Interspersed between the news clips and interviews with Brown are clips of interviews in which celebrities like Usher, Jennifer Lopez, and Mary J. Blige commented on Brown. Outrageously, the trailer includes a clip of Mike Tyson saying, "The more light we get, the more we have to hide our demons." This is a man, who, according to his 1989 biography, once declared that the "best punch" he ever threw in his entire life "was when I fought [wife] Robin [Givens] in Steve Lott's apartment. She really offended me and I went BAM. She flew backwards, hitting every wall in the apartment."
At the crux of the trailer is the idea that Brown has overcome all the hardships and all the adversity stemming from his Rihanna assault charge and is still determined to be successful in his career. The trailer wants you to root for Chris Brown, to root for his comeback, to feel inspired.
"If there was ever a doubt in your mind that Chris Brown was done, he was finished? I wouldn’t bet on it," he declares boldly as the trailer starts to end. It is at this point that the music swells and you're supposed to feel excitement because hooray Brown didn't let his career completely tank after he beat up his girlfriend. What perseverance he has shown! What determination! Congratulations, Chris Brown! You did it!!!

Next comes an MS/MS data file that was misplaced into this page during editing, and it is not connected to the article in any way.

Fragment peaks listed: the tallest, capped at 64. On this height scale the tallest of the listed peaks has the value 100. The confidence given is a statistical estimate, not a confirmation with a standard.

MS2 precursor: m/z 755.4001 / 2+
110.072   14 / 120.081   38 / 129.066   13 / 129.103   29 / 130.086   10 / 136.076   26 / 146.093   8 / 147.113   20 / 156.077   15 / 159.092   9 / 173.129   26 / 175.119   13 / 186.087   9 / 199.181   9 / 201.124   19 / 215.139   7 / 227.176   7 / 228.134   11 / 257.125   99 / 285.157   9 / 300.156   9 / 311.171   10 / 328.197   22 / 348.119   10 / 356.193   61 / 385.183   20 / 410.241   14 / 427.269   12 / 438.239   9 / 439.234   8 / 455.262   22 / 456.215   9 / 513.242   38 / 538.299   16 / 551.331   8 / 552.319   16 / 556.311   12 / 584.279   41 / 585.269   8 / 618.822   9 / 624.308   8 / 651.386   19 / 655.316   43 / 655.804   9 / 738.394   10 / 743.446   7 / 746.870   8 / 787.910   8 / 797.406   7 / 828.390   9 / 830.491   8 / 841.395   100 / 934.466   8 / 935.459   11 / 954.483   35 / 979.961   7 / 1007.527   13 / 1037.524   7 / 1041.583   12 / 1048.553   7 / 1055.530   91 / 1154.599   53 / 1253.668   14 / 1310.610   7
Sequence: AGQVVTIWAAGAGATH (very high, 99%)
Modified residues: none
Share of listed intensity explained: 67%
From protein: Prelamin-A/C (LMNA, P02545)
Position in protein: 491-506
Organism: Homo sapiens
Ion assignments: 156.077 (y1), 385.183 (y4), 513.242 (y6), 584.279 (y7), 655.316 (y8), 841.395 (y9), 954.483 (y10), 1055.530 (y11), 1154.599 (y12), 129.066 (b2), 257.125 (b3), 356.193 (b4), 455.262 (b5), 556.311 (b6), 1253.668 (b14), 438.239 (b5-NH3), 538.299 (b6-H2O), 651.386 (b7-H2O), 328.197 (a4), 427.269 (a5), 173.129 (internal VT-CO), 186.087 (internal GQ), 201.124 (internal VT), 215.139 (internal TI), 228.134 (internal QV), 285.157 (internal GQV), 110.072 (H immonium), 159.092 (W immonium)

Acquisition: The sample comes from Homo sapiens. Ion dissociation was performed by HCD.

But he hasn't. And I don't just mean in terms of his career; I mean in terms of learning from the assault. In fact, Brown has proven time and time again — in the seven years since he beat Rihanna in February 2009 — that he still doesn't get it.
In addition to pleading guilty to punching a man in a D.C. parking lot, Brown, who was on probation for six years following his attack on Rihanna, tweeted his exuberant joy when the case was finally closed in 2015.